Sony’s SLT Alpha 58 is a single lens reflex camera with an APS-C sized CMOS sensor of just over 20 Mpix. The Alpha 58 has all of the features that you would expect in a DSLR, and unlike the majority of its competitors, it also has image stabilization built into the body rather than having it as a feature of the lenses. Stills can be captured at rates up to 8 frames per second and movies in full HD. The monitor screen, at 6.7cm, with 460k dots, is slightly smaller and lower resolution than some of its competitors and it tilts, but does not swivel. The camera’s sensitivity ranges from 100 ISO to 16,000 ISO, again falling short of some competitors but not by very much. As with other Sony Alpha cameras the lens mount will accept Sony and Zeiss ‘a’ mount lenses and also the wide range of lenses on the second hand market with Minolta’s AF mount.
The DxO Mark scores for the Sony SLT Alpha 58 seem at first glance to be pretty good. Scoring 74 overall, with a color depth of 23.3 bits and dynamic range of 12.5 EVs. Only its low light score of 753 ISO fails to place the Alpha 58 in the top quarter of all the Entry-Level and Semi-Pro DSLR cameras that DxO Mark has tested. Having said that, these scores seem pretty good. Then you need to look at the price of this camera. When you do it puts a new perspective on the results, elevating them into something rather remarkable. The Alpha 58 does better than many cameras costing very much more.
Sony SLT Alpha 58 vs. Nikon D5200 vs. Canon EOS 650D
If you are looking for a new DSLR camera in this category – entry-level, but versatile – the Sony has some keen competition, and Nikon’s D5200 and Canon’s EOS 650D are probably the closest. Looking at the data it is clear that the best performance comes from the Nikon D5200. Its DxO Mark score of 84 is exceptional, placing it at the top of all APS-C DSLR cameras. However the Nikon is about 25% more expensive than the Sony, and so may be out of reach for some. The Canon EOS 650D seems outclassed among the three, and it has been recently superseded by the EOS 700D (as yet not tested by DxO Mark) which has very similar specifications but the cost of either is significantly higher than the Sony SLT Alpha 58.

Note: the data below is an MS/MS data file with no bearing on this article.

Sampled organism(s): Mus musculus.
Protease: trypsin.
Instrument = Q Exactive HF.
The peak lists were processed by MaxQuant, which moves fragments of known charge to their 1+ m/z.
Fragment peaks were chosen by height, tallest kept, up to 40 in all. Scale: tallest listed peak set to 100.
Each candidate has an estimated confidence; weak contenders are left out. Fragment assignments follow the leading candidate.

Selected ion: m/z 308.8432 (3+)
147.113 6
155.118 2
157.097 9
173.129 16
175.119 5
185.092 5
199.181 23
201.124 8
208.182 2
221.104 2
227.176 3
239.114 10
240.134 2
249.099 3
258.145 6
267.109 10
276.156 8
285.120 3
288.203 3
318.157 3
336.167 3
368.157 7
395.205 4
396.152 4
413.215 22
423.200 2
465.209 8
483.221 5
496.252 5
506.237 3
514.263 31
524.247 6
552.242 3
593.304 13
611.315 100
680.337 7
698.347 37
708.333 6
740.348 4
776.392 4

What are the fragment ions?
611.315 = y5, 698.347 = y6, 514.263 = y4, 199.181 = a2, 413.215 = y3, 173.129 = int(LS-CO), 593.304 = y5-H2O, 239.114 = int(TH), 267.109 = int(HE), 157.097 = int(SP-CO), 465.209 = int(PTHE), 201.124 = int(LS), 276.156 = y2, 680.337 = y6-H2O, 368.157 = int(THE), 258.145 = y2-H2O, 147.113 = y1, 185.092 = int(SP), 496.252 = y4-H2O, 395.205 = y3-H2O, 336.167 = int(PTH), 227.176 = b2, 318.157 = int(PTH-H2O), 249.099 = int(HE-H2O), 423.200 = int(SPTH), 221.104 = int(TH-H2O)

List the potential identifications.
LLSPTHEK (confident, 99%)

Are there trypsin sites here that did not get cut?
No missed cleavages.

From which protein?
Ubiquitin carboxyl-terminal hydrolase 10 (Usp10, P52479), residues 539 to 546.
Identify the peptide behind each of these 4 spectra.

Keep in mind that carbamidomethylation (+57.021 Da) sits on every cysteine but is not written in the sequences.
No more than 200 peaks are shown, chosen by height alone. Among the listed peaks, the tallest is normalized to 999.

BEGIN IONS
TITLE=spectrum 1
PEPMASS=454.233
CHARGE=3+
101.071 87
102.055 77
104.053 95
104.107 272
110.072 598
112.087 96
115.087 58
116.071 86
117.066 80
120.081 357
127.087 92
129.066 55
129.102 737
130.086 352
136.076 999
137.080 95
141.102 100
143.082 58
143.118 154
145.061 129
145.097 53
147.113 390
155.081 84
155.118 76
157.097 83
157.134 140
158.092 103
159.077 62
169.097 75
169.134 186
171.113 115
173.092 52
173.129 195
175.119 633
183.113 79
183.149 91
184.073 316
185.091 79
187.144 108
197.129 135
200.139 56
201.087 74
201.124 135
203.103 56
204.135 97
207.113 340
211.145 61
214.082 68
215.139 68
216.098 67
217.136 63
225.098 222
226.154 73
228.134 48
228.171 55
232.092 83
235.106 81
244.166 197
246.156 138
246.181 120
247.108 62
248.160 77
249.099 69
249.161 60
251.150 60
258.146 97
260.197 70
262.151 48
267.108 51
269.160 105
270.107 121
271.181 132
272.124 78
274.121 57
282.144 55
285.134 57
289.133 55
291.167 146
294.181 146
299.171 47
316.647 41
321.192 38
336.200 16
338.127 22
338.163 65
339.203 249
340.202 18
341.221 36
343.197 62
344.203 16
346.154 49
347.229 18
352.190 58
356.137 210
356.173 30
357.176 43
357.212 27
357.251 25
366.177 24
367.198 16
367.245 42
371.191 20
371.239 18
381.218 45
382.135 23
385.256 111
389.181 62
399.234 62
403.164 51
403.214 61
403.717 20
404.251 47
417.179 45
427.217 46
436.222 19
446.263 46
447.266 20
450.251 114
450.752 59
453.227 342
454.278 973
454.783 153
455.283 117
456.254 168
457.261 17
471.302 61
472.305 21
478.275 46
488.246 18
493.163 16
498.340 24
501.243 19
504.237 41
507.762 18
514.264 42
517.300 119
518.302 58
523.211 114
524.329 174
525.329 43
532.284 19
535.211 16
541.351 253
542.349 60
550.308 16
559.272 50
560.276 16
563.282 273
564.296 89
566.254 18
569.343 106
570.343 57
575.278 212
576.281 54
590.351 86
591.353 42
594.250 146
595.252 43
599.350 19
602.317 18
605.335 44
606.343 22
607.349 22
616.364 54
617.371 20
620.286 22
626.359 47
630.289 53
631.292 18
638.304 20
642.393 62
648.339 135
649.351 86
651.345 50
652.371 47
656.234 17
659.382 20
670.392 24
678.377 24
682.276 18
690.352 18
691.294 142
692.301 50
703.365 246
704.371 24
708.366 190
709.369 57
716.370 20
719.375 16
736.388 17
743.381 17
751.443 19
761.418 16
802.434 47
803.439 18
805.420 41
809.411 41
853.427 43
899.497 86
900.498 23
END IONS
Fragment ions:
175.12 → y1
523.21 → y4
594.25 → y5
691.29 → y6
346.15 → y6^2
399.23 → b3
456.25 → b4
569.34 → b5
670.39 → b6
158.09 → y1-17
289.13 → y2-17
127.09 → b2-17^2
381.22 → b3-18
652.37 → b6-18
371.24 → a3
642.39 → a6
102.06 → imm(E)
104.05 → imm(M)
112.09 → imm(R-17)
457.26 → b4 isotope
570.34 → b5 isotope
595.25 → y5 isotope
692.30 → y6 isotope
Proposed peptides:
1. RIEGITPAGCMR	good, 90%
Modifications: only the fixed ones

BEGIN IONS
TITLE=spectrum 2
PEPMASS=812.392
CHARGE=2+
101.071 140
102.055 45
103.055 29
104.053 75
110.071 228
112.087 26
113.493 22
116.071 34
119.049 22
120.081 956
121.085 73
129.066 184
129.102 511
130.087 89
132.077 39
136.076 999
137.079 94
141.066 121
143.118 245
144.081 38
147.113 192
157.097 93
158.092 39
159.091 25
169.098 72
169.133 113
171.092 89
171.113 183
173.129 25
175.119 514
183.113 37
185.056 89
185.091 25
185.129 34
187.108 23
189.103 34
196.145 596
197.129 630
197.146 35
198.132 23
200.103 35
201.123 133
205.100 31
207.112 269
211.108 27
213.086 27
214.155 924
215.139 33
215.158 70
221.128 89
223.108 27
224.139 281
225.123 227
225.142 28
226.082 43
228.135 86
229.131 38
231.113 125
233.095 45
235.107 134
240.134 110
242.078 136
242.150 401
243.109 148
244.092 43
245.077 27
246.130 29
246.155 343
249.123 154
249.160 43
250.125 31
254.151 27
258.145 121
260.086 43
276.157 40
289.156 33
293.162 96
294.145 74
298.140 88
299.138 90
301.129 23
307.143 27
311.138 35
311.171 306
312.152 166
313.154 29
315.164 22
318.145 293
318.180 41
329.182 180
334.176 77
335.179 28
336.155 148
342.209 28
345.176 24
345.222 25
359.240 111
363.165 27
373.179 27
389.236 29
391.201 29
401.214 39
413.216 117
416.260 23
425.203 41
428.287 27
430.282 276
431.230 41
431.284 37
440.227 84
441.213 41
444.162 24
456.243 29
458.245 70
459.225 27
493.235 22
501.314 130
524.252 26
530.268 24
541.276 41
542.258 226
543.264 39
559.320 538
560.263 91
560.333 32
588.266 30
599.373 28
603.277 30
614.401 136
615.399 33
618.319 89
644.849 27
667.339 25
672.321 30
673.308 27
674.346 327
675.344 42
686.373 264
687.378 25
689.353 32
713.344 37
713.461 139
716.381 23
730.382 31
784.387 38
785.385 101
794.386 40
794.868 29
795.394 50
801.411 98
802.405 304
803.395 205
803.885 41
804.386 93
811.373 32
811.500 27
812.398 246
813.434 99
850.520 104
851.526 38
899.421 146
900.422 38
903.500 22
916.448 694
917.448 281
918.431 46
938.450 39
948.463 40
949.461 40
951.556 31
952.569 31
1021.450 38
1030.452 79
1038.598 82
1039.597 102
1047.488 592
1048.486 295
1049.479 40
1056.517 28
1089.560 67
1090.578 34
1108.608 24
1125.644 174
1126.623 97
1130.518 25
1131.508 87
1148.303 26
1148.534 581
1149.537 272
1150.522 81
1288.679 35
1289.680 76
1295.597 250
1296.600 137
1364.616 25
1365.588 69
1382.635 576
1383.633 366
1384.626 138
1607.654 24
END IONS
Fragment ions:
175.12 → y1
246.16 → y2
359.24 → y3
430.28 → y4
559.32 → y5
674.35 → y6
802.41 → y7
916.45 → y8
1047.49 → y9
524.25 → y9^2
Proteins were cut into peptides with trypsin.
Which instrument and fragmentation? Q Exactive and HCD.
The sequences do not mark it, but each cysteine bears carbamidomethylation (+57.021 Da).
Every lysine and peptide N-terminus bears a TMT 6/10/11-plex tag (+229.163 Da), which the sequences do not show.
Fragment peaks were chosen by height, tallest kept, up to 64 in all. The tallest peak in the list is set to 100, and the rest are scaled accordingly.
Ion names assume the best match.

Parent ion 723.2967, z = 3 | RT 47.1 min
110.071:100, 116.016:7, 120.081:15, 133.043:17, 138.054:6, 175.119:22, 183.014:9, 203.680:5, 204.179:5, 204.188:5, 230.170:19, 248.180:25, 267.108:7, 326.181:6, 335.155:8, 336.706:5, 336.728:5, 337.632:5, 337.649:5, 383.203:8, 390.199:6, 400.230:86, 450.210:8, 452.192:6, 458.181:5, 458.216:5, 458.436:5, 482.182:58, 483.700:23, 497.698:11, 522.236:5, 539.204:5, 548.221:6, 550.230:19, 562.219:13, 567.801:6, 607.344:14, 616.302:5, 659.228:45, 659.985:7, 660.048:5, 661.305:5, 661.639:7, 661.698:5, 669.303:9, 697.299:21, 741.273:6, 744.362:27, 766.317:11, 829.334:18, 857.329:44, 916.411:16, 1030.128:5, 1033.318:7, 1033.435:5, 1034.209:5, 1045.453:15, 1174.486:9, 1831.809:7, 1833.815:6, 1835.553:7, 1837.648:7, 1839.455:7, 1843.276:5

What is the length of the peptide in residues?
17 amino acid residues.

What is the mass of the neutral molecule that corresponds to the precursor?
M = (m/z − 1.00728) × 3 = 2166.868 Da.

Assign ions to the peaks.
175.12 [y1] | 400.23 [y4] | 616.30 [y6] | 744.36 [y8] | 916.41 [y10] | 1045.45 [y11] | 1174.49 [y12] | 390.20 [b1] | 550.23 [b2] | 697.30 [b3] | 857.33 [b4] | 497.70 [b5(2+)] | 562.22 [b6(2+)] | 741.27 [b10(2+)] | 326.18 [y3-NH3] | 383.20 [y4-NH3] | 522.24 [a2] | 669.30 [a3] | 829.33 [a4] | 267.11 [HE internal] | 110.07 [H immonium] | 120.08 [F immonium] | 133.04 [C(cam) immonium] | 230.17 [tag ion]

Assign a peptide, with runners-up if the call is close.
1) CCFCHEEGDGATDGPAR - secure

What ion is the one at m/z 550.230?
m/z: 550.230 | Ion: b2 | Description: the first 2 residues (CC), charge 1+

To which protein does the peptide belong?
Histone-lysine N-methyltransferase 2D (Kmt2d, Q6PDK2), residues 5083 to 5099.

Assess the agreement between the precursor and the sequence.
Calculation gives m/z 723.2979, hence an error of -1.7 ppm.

The specifics of the scores place the Nikon D5200 ahead of the Sony in all measures by a reasonable margin: DxO Mark score 10 points ahead, 0.9 bits of color depth, 1.4EV dynamic range and close to a stop of low light performance. They place the Canon behind the Sony by a similar margin: 12 points in the DxO Mark score, 1.6 bits of color depth and 1.3EV dynamic range. When you consider that the recorded image from the Sony has passed through the fixed, translucent mirror it might be easy to imagine that the Canon would have had an advantage and that it might have pushed the Sony back into third place of the three, but Sony has actually made a very good and very reasonably priced piece of kit.
The scores for these three DSLR cameras place the Sony SLT Alpha 58 bang in the middle of the group, but as the cheapest by far of the three it wins hands down for value.
The Sony SLT Alpha 58 is billed as an entry-level DSLR; it certainly fits this category well. However it does all of the things that a semi-pro DSLR should do too, nearly as well as Sony’s own Alpha 77 which sells for about twice the price. There is a better camera in the entry-level category, the Nikon D5200, and Sony’s old model the SLT Alpha 35 was very good too, but looking only at what is available now, and taking the cost as well as the quality into consideration it would be very difficult indeed to do better than the Sony SLT Alpha 58.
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